A study published in the Journal of Psychopharmacology in November 2014 examined the effects of fish oil supplements (vs a placebo) on the urge to smoke and the ability to cut down on smoking. Dr. Sharon Rabinovitz at the School of Criminology at the University of Haifa (Israel) recruited 48 regular smokers and assigned 24 to fish oil pills (which provided 2.7 g of EPA and 2.0 g of DHA per day, quite a high dose) and 24 to placebo pills. Without specifically trying to quit, the number of cigarettes smoked per day dropped by 11% in the fish oil group and did not change in the placebo group. The urge to smoke was also reduced. The subjects were asked to stop their supplements at that point, and then 30 days later, they were again questioned about their craving to smoke. For those in the fish oil group, craving scores were still below what they were before the experiment began.
One of the emerging mechanisms of action of EPA and DHA is in the area of “endocannabinoid” research. If the portion of that word “cannabi” looks familiar, think “marijuana”… cannabis. For many years it had been known that smoking pot leads to a serious case of “the munchies.” It stimulated the appetite. Researchers realized that there must be some signal system in the brain that was reacting to something in marijuana and creating a craving, probably the “cannabinoids” (active chemicals in marijuana). But it seemed very unlikely that the brain was wired to react to these chemicals since they are not normally present in the body. The question then became, what system is being activated by cannibinoids? After many years of research, the ‘natural’ or ‘endogenous’ (i.e., already present in the body) chemical compounds that activated the system were discovered. The chemical substance was a derivative of arachidonic acid (the omega-6 cousin of EPA)! A new class of drugs was even developed to block the brain receptor that reacted to these “endo-cannabinoids,” and that drug reduced the urge to smoke (and to over-eat). Unfortunately some unacceptable side effects prevented that drug from reaching the market, but the idea arose that maybe EPA (or DHA) forms of endocannabinods might have less of an activating effect on those receptors and might even block the arachidonic acid-based forms from getting to the receptor. This new research study suggests that that might be exactly what is happening.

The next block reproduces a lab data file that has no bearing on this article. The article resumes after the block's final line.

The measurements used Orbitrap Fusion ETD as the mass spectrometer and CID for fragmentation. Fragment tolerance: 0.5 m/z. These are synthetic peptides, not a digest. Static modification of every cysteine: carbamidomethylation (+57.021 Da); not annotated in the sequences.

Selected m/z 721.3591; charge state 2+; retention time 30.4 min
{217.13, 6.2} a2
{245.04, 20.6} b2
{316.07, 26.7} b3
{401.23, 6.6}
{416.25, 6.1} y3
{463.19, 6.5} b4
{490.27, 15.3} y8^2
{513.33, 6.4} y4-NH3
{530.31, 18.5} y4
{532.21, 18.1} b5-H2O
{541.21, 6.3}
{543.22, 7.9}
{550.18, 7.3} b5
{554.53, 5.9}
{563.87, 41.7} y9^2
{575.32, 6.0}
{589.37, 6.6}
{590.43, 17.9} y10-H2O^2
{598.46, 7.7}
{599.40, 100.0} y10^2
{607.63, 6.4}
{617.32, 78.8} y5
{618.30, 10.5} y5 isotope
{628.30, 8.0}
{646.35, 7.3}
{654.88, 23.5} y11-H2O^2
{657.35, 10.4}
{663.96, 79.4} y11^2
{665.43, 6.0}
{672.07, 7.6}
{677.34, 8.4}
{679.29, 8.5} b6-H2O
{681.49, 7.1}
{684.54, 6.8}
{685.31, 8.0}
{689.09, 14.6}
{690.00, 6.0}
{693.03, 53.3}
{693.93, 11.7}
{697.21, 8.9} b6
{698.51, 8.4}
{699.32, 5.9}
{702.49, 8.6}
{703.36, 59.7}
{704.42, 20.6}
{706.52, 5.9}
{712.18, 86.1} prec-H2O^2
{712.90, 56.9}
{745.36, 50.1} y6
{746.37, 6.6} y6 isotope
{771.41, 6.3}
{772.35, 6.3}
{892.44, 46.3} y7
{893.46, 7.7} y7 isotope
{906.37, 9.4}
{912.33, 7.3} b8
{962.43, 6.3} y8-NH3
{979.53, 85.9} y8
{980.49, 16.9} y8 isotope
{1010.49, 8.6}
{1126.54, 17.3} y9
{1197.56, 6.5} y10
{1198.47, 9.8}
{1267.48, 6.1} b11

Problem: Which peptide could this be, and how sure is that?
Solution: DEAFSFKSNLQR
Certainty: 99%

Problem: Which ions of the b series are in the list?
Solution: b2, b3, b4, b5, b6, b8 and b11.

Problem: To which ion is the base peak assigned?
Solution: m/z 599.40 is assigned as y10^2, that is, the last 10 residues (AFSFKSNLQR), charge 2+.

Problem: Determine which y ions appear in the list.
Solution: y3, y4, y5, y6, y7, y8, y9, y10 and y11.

Future studies involving larger numbers of subjects treated for longer periods of time are needed. In addition, whether smaller more practical doses of EPA+DHA (4.7 g is a lot and would require 5-6 Lovaza capsules per day) needs to be examined. Nevertheless, this study points to a possible new and important role for omega-3 fatty acids in improving health.Photo by LawPrieR. Used under Creative Commons License.